Bob O is also an excellent example of what I'm going to start calling 'golf yin-yang' (Copyright 2011 Dave Fudacz).  It seemed that each hole had a green complex with a level of difficulty that was perfectly inverse of the tee and approach shots.  Examples include the par 4 third: a well struck tee shot will leave you with a short iron or wedge, but a well-elevated undulating green framed tightly with deep bunkers makes you think over that approach shot a little harder.  The par 5 5th: although reachable with two solid shots, the green here is very shallow and guarded by five bunkers (one directly in front) and a creek short of the green.  A pond on the left side of the fairway makes a lay-up shot considerably more difficult, but if you pull it off, the green is not so severe that you can't hit a close approach with a wedge.  The par 4 7th is the definitely the best example on the front nine: this short one begs you to take a rip with driver.  The closer you get to the green, though, the harder the approach seems.  The elevated green makes for an extremely tough pitch shot, and if you wind up short or long, the most severe bunkers on the course will exact some harsh punishment.  The par 4 ninth features one of the more demanding tee shots on the course, calling for a cut off the tee to avoid the fairway bunker on the left, but finishes off with the largest green on the course.  This monster slopes back-right to front-left and features a multitude of interesting pin placements.  A back right pin locale will bring the large green side bunker on the right in to play, making an aggressive approach much more difficult. 

The back nine opens up a little more, starting right off with two par 5s in a row.  (That is another interesting point: all par 5s at Bob O'Link are back-to-back - the 5th and 6th, and the 10th and 11th.)  The long 10th is a true three-shotter with a well-protected yet mild putting surface.  The 11th lacks the length of its predecessor, but dares you to take advantage of it.  The pond that tightly guards the right side of the green will gobble up even a slightly misdirected long approach.  The length on the back nine seems to tame the green complexes, demanding more from one's long irons and less from his wedges.  One exception is the par 4 17th; a short dogleg left that dares the long hitter to take it over the trees (yes, of course I did).  This is another example of the 'golf yin-yang'.  A misplaced driver can end up in some tough places, as the trees on the left are among the thickest on the property.  A shot to the fairway is no sure thing, either.  One of the best-framed holes on the course, the 17th defends itself quite well against the layup tee shot with a difficult elevated green and a few perfectly placed bunkers.  The home hole lacks the imagination seen on many of the other holes, but makes up for it by being framed beautifully and giving the golfer a perfect view of the clubhouse that awaits him.  An extra tee box built recently gives the long hitters an opportunity to give it one last rip before heading inside for a few drinks and some delicious food.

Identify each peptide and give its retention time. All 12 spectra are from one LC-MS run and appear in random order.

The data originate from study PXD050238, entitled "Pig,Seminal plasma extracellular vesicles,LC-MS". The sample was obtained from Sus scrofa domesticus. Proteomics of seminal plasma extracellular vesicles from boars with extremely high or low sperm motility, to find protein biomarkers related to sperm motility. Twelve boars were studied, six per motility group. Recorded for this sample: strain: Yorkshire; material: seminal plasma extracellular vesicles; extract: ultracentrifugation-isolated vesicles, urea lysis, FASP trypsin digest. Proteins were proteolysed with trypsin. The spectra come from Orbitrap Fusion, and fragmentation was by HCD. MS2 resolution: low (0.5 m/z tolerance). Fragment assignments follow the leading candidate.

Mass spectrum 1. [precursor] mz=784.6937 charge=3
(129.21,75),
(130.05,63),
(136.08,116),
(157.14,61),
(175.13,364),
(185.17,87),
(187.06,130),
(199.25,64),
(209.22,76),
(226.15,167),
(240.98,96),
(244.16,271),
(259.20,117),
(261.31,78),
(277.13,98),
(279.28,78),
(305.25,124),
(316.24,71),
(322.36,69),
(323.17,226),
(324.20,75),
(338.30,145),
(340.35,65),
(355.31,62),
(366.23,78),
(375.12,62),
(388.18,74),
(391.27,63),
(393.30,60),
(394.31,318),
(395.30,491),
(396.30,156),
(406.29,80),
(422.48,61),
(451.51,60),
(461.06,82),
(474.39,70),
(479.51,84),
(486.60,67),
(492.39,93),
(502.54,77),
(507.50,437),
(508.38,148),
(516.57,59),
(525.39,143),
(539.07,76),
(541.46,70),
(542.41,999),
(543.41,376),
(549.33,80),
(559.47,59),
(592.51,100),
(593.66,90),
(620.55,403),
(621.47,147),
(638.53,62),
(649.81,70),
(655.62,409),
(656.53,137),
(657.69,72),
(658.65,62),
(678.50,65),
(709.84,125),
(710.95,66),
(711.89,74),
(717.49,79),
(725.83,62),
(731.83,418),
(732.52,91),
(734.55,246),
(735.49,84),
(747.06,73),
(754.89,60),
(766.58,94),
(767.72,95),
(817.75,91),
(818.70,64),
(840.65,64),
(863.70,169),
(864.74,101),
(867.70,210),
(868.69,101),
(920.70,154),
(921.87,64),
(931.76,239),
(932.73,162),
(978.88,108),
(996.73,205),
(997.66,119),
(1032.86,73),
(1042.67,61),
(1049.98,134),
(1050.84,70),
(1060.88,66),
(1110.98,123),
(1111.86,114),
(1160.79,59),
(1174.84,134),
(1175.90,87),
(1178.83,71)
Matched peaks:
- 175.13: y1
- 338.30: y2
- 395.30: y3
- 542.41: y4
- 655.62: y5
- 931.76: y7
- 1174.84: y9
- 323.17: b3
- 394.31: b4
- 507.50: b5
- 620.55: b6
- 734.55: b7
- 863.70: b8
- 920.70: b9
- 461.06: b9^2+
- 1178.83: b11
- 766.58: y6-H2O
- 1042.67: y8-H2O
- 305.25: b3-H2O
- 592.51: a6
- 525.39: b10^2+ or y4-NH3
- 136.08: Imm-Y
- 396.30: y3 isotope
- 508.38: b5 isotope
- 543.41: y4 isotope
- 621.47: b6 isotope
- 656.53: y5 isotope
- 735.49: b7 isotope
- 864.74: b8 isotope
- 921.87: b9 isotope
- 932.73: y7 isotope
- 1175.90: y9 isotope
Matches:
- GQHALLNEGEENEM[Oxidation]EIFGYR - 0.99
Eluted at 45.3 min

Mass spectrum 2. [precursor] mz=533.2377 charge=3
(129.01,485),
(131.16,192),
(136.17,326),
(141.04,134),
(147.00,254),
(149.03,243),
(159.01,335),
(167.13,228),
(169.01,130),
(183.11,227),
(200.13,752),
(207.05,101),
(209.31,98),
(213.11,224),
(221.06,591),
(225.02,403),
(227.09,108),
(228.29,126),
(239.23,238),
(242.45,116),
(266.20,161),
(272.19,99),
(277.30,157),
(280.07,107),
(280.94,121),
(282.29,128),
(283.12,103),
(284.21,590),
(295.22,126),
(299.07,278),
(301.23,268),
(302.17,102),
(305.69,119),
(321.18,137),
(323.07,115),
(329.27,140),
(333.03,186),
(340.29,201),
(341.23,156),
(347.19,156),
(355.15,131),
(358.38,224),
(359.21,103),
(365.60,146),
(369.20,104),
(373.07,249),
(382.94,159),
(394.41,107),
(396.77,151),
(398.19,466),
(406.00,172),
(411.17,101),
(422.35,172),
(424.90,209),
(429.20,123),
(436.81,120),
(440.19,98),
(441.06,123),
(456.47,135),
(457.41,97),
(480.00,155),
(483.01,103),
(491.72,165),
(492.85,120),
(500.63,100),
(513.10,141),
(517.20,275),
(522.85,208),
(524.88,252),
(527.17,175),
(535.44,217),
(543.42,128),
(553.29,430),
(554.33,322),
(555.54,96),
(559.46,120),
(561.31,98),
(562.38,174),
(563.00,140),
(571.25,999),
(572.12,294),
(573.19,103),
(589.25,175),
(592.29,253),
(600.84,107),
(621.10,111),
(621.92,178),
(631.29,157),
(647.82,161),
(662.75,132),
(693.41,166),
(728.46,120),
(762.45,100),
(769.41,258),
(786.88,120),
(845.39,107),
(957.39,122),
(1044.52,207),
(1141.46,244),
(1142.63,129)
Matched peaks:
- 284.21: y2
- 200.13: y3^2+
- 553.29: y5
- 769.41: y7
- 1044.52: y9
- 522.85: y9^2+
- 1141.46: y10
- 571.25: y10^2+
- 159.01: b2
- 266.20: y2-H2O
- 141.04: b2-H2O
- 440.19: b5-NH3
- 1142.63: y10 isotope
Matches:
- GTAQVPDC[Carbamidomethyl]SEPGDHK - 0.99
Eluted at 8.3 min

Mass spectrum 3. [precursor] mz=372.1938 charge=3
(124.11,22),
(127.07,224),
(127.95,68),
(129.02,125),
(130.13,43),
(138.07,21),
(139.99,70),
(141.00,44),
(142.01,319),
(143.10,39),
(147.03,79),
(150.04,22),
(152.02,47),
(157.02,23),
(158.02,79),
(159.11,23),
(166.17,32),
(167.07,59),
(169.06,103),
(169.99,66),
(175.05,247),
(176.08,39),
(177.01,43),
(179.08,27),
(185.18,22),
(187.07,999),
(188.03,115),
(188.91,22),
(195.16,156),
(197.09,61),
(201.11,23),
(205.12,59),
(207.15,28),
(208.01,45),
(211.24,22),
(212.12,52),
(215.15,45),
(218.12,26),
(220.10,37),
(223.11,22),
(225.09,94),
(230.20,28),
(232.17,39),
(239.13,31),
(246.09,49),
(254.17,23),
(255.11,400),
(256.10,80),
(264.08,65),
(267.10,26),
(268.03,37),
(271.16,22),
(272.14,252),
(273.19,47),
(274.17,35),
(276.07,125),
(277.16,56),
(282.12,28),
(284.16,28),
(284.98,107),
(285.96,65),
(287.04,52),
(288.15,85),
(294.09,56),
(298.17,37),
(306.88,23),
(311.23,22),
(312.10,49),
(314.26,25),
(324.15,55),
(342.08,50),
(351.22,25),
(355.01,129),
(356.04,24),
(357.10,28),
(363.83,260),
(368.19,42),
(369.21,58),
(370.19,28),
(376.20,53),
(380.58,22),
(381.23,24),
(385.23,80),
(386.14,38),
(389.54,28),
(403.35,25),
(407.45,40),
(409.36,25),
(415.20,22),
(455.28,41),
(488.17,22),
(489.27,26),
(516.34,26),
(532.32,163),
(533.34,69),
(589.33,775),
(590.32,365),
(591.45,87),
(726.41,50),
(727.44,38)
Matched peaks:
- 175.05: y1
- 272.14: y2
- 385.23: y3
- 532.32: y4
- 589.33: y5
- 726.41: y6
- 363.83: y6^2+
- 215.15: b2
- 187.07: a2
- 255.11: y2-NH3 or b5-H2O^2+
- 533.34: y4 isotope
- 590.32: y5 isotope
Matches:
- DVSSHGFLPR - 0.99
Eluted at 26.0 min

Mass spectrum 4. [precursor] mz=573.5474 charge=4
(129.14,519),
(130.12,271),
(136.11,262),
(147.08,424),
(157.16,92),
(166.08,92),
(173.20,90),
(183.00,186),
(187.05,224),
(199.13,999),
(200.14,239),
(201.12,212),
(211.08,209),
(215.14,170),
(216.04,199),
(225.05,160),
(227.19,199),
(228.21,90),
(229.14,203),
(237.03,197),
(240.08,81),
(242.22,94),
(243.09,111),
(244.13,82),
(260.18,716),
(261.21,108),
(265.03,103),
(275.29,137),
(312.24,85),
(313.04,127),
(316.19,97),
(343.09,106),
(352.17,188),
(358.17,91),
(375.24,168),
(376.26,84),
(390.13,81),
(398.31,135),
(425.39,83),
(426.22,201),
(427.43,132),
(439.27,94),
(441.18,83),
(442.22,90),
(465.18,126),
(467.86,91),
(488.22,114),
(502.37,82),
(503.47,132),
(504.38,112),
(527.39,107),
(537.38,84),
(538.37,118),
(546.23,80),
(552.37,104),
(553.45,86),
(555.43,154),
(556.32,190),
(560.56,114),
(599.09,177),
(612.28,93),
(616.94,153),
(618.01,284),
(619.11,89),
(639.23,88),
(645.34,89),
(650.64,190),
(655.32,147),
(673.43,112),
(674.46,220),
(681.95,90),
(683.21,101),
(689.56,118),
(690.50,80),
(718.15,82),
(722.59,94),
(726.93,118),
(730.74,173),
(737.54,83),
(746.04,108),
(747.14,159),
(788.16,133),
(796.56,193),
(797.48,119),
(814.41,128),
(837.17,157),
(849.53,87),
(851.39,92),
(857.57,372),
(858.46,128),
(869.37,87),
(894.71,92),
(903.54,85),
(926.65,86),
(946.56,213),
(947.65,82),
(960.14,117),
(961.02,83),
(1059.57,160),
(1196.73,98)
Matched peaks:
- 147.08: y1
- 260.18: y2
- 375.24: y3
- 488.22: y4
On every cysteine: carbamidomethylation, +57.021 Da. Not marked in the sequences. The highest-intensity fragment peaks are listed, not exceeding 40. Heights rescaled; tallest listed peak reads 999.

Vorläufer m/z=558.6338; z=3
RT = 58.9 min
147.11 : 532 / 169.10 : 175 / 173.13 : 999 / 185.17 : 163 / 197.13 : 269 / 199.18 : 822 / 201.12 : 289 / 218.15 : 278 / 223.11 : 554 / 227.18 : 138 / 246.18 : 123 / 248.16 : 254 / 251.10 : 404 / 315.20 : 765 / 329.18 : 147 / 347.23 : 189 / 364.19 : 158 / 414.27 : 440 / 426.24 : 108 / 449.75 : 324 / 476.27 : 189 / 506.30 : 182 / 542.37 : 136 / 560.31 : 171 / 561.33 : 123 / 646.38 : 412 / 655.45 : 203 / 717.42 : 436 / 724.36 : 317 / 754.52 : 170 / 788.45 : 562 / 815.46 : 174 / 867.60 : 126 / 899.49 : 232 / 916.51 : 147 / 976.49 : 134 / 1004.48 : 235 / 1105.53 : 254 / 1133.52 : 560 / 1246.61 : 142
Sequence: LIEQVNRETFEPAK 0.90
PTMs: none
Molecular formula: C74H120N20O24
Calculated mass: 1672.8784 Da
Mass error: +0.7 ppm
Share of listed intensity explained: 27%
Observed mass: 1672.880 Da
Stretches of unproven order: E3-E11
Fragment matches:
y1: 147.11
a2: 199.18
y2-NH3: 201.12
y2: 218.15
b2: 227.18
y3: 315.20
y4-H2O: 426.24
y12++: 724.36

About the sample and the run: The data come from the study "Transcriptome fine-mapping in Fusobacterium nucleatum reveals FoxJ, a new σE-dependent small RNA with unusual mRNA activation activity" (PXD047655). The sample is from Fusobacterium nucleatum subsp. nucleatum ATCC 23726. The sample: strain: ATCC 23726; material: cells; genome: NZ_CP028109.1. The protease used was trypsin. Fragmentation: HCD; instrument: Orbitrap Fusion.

The Bob O'Link clubhouse is unlike most other places you've been.  It's not that it features architecture you've never seen, or spectacular vaunted ceilings or fancy decor.  It's the simplicity of it.  That's really the theme at Bob O: simplicity.  Everything you need, nothing you don't.  Do whatever you want as long as you aren't pissing anyone else off.  "Feel like going shirtless for your round today?  Sure, go ahead."  "Want to see a menu?  We don't have menus.  Tell me what you want and I'll make it."

Bob O'Link Golf Club is less of a golf club and more of a hang-out.  Caricatures of every member hang in the entrance hall between the lockers and the dining room, each one depicting some unique characteristic of its subject.   These frames exhibit the individuality of each of the Bob O'Link men, and serve as a testament to the uniqueness of the club.  The mood is not pretentious.  It's not stuffy.  There are all sorts of little things that make your day there better, almost without you realizing it.  The on-course coolers filled with water bottles, the caddies that are more friend than servant, the staff that seem to have the ability to predict your needs.  It's the kind of place that has Taylormade Penta practice balls, yardage guns, and alignment sticks (not to mention snacks and drinks) on the range, not because someone complained and demanded them, but because, well, that's what you would want in your backyard, right?

And now, a final note for the ladies.  Male only golf clubs have been a point of contention in the past, and while not currently at the forefront of the public’s mind, still make some members of the fairer sex, shall we say, discontent.  As someone who has been to a number of male only clubs, I can firmly state to the ladies that they (especially Bob O’Link) aren’t really somewhere you would care to find yourself.  Wanting access to the course is one thing (most male only clubs have excellent tracks), but when it comes to the actual club, protesting male only establishments is like picketing outside the men’s locker room at the Boca Raton Health Club – nothing behind that door is anything you want to see.  The first time my dad ever walked in to the Bob O'Link clubhouse, there was a man ordering a drink at the bar just inside the front door.  The man was probably in his eighties, somewhat heavy-set, and stark naked; a fitting welcome to one of the more unique Chicagoland golfing experiences. 

Bob O'Link Golf Club scorecard is not available